After four similar cases went against the state in the past few months, the Department of Health Care Services won in court late Friday, when a federal judge refused to issue a preliminary injunction against Medi-Cal cutbacks.
The lawsuit, brought by the Adult Day Health Care Association, challenged the department's plan to cut Medi-Cal provider rates by 10%. Judges in four other cases issued preliminary injunctions halting those cuts, including suits brought by the California Medical Association and the California Hospital Association.
The difference in this case, according to DHCS spokesman Norman Williams, lies in a previous settlement of another case over the state's adult day health services. That settlement prompted the creation of a replacement program, Community-Based Adult Services, and included an agreement that covered the lower rates.
"We are pleased with the court's ruling, which affirms our contention that CBAS reimbursement rates are included in the adult day health care settlement and in our federally approved amendment to the Bridge to Reform waiver," Williams said. "We will continue to comply with the terms of the agreement and maintain our efforts to ensure appropriate access to CBAS services."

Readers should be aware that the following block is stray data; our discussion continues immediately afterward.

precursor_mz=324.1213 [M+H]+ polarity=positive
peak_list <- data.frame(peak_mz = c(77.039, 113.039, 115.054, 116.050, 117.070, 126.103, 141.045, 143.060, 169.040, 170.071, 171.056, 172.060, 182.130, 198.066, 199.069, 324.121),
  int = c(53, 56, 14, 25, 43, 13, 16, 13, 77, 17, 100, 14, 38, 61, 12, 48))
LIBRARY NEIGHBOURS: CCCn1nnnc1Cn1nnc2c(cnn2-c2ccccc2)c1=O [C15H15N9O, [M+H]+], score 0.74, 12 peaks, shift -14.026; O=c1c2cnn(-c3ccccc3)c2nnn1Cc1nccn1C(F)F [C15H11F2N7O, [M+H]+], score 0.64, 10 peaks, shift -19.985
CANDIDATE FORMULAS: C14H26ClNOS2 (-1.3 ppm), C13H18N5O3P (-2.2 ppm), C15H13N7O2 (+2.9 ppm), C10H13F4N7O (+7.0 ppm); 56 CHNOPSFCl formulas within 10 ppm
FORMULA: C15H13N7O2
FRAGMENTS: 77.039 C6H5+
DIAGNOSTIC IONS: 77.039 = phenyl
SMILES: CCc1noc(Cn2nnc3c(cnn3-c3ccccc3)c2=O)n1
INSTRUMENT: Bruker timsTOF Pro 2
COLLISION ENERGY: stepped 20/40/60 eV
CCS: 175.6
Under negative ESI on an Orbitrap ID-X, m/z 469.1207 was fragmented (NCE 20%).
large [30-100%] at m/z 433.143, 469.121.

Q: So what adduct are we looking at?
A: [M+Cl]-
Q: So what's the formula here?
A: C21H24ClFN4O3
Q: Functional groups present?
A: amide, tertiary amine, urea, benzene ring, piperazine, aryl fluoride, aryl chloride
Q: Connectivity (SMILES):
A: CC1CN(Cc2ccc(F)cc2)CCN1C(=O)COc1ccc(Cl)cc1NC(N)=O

Access has been the watchword of the other four lawsuits decided against the state. In this case, Judge Christina Snyder of U.S. District Court (the Central District of California) said that access is less of an issue in this case because of the creation of the CBAS program, in the terms set up by the settlement.
"The Court finds it unlikely that ADHCA will prevail on the merits of its claim concerning beneficiaries' access to services," Snyder wrote in her ruling.
The settlement agreement was worked out without input from many ADHC providers, according to Berdj Karapetian, director of ADHCA. Access will get worse, he said, when some of the centers close.
"We're extremely disappointed that the judge did not issue an injunction," Karapetian said. "It will lead to a reduction in access across the state. Providers will not be able to sustain their operations."
Karapetian and other potential CBAS providers find themselves in an awkward spot, as one of the few providers not protected from the 10% rate reduction.
"We had hoped to go through the appeal process with the rest of them," Karapetian said. "Right now, we're kind of an exception to everyone else."
Karapetian said his organization is looking into the legal grounds to appeal, and will make a decision about it by next week.
Meanwhile, the original ADHC settlement still has drama of its own. The plaintiffs in that suit, Disability Rights California, recently filed a contempt-of-court motion against the state, accusing DHCS of skirting some of the settlement rules.
The two sides agreed to negotiate that contempt filing, and according to state officials, are near an agreement -- sort of a settlement of the settlement."Many of the parties' claims of contempt have already been resolved," Williams said, "and both parties are continuing their work to resolve other outstanding issues."